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The period succeeding the Devonian is called the (c. 359 to 299 mya), for reasons that will become evident. The second attempt of vertebrates to invade land (which is considered to be about a 30-million-year gap). After all mass extinctions, it took millions of years for ecosystems to recover, even tens of millions of years, and markedly different ecosystems and plant/animal assemblages often replaced what existed before the extinction. The Devonian spore-forests were destroyed, and outside of the peat swamps, the tallest trees in the Tournaisian Gap were about as tall as I am, and even in the swamps, the tallest trees were about ten meters tall, as they were before the Hangenberg event.

Nov 03, 2007 · Biology AP Lab Plant Pigments and Photosynthesis

What is fire? That may seem too-elementary a question, but understanding what it is and where it came from is vitally important for understanding the human journey. The first fires were the quick release of stored sunlight energy that life forms, plants in that instance, had used to build themselves as they made their “decisions,” and it was from vegetation that recently died and was dry enough to burn. The energy was released from burning so fast that it became far hotter (because the molecules were violently "pushed" by the reaction that also released photons) than the biological process of making animals warm-blooded. Hot enough in fact that the released photons' (energetic enough) so that human eyes could see them, in a phenomenon called flames. Flames are visible side-effects of that intense energy release. The rapid movement of the molecules as they rocketed due to that great release of energy is the motion that powers the industrial age. Those rocketing molecules move pistons in automobile engines and , and are behind the damaging explosions of bombs and the propulsive explosions of rockets. For more than one million years, all human fires were made by burning vegetation, and wood in particular. What was fire doing? Energy stored by plants, trees in particular, was violently released by controlled fires for human-serving purposes of warmth, light, food preparation (to obtain more energy from food) and protection from predation, and it also became the heart of social gatherings. Humans have stared into fires for a million years or more.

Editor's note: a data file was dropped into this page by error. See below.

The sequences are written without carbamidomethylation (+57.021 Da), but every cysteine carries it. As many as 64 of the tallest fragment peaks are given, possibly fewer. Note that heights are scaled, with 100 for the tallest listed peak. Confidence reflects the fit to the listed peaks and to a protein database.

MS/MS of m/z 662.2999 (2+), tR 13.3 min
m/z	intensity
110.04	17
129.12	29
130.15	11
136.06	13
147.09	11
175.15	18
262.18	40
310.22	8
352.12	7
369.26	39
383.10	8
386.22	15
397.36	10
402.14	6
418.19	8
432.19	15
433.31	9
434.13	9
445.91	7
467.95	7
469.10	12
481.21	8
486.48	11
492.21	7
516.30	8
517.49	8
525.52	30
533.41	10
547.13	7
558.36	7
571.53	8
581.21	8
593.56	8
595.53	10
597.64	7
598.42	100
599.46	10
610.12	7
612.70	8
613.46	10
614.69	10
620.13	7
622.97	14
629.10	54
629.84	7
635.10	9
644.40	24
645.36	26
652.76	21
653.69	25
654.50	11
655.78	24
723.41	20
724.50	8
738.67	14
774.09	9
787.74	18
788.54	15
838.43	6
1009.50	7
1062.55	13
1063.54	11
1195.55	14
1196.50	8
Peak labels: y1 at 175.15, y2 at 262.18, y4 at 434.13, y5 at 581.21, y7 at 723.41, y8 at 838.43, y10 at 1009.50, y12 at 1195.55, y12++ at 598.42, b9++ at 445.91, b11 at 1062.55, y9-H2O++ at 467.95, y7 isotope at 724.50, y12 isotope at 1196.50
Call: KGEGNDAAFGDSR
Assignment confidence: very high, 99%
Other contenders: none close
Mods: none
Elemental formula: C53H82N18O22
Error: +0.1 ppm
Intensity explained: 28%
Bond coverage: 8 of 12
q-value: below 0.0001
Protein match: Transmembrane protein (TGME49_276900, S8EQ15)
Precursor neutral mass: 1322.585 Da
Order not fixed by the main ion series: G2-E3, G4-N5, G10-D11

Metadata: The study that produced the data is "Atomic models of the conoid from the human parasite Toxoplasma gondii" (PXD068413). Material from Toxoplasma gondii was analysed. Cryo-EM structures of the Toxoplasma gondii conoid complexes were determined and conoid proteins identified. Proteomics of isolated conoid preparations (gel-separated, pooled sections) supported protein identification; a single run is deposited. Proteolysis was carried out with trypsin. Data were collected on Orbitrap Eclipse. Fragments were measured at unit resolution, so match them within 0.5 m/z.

Plant Pigments and Photosynthesis

Plant Pigments & Photosynthesis Lab Review Worksheet - Winnie Litten

Water (H2O) is split in this process, releasing oxygen (O2) and hydrogen ions (H+). The electrons from the electron transport chain combine with these H+ ions and nicotinamide adenine dinucleotide phosphate ions (NADP+) to form adenosine triphosphate (ATP) and a reduced unit of NADP+, called NADPH (NADP plus an electron, or H). These energy storage forms, ATP and NADPH, are used to convert carbon dioxide (CO2) to build carbohydrates during the second phase of photosynthesis. Plants can then break down these carbohydrates to fuel their existence.


How are plant pigments involved in photosynthesis? | …

Eurasian mountain building was not the only such Miocene event. The , which I have , began , and so is one of Earth’s younger and more rugged ranges. The of California also formed in the Miocene, and the grew into a formidable climatic barrier. The Rocky Mountains also had renewed uplifting in the Miocene, and the . In the mid-Miocene, the northward movement of Australia toward Asia initiated the plate collision that created the Indonesian archipelago, which blocked tropical flow between the Indian and Pacific Oceans. Grinding tectonic plates have created the , which is Earth’s most seismically active region, and contributed to many Cenozoic mountain-building and volcanic events, but it is only a pale imitation of Mesozoic volcanism. The has steadily declined over the eons, and in about one billion years the plates will cease to move and Earth will become geologically dead, as Mars is today. Life on Earth will then quickly end, if it has not already expired. Complex life will likely be long gone by then.

Measure what you know about accessory pigments in photosynthesis

What seems to explain invader and endemic success with those migrations is what kind of continent the invaders came from, what kind of continent they invaded, and the invasion route. Asia contains large arctic and tropical biomes, unlike any other continent. North America barely reaches the tropics and only a finger of South America reaches high latitudes, and well short of what would be called arctic latitudes in North America. Africa’s biomes were all tropical and near-tropical. The route to was straight across at the same latitude, so the biomes were similar. About the same is true of the route to Africa from Asia. Asian immigrants were not migrating to climates much different from what they left. But the route to North America was via , which was an Arctic route. Primates and other tropical animals could not migrate from Asia to North America via Beringia, and even fauna from temperate climates were not going to make that journey, not in Icehouse Earth conditions. Oligocene North America was geographically protected in ways that Oligocene Europe and Africa were not, and it already had substantial exchanges with Asia before and was a big continent with diverse biomes in its own right. It was not nearly as isolated as Africa, South America, and Australia were.